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Thanks for the feedback.

Changes made Dave - I knew I should have checked that with you first. I also agree that there is probably just a little more here for the WoW fans as the creatures and locations would have more meaning to them.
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Was George Orwell an Optimist?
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Well done as always, Neil.

It seems we all have more or less the same opinion - we'd like to like this game more than we do. I picked up all eight expansion characters at heavily discounted prices a year or two back, and still delude myself that I'll eventually have fun with it solo. I have so many more appealing titles though, that the prospect seems unlikely,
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Sphere wrote:
Well done as always, Neil.

It seems we all have more or less the same opinion - we'd like to like this game more than we do. I picked up all eight expansion characters at heavily discounted prices a year or two back, and still delude myself that I'll eventually have fun with it solo. I have so many more appealing titles though, that the prospect seems unlikely,


Thanks Sphere.

I agree totally. It is quite possible to tweak it here and there to improve it perhaps but why would you when games like Runebound, Descent, Claustrophobia and Memoir/Battlelore/Ancients sits on your shelf waiting for a play.

That's why I traded it...having said that I hope you enjoy it Peter.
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The play's the thing ...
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Thanks Neil.
Great review, and I can certainly see where you're coming from. I'm hoping to get something out of it but time will tell.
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Awesome well thought out and constructed review. I do have the game and character expansions though am yet to bring it to the table so when I do, I'll be adequately braced or pleasantly surprised!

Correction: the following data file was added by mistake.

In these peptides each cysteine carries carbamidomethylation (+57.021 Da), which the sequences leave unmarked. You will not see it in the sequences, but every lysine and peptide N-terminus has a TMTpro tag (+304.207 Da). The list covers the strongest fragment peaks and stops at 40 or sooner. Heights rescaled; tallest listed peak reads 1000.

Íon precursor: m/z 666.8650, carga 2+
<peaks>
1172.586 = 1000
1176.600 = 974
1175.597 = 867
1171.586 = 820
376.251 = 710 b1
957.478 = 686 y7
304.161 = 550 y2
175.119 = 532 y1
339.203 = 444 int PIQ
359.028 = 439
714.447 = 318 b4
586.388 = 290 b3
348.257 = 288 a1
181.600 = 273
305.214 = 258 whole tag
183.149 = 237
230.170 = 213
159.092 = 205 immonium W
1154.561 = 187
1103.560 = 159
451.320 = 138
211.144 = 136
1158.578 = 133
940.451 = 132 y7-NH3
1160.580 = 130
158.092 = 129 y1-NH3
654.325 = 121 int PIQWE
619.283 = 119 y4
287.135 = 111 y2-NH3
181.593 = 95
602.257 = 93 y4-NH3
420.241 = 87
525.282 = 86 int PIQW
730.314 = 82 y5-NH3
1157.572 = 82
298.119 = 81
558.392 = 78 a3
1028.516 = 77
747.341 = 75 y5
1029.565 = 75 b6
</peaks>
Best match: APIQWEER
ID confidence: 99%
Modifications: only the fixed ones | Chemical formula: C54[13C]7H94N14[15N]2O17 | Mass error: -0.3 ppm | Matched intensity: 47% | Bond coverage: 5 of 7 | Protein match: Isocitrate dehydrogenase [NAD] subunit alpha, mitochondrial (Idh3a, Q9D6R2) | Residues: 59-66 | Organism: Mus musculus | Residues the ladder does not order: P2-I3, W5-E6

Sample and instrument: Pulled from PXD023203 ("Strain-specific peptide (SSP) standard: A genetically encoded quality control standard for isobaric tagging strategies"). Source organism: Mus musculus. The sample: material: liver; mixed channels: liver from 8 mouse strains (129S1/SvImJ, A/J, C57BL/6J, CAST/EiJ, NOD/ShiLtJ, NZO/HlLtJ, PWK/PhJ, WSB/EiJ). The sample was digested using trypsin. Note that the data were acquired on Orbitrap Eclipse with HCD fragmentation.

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Thank you very much for this excellent review, Neil.

For myself I have to say I am a fan of the online game, but in the end I purchased World of Warcraft: The Boardgame for all the fancy figures, so the adventure game never really appealed to me.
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Excellent, well-thought out review. I agree with many of the points made in the review, but do enjoy the game a lot more with some house rules (more movement and reroll to keep combat going and avoiding the phenomenon of a player being stuck fighting a monastery for 3 turns). I'd be interested in any fixes you might recommend for the game to make it more enjoyable.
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Mythdracon wrote:
Excellent, well-thought out review. I agree with many of the points made in the review, but do enjoy the game a lot more with some house rules (more movement and reroll to keep combat going and avoiding the phenomenon of a player being stuck fighting a monastery for 3 turns). I'd be interested in any fixes you might recommend for the game to make it more enjoyable.


I'm glad you have managed to get some more mileage out of this one Mythdracon than I did. I am just to anal to houserule stuff and this one got traded a while back so I can't recommend much anymore.

Keep gaming.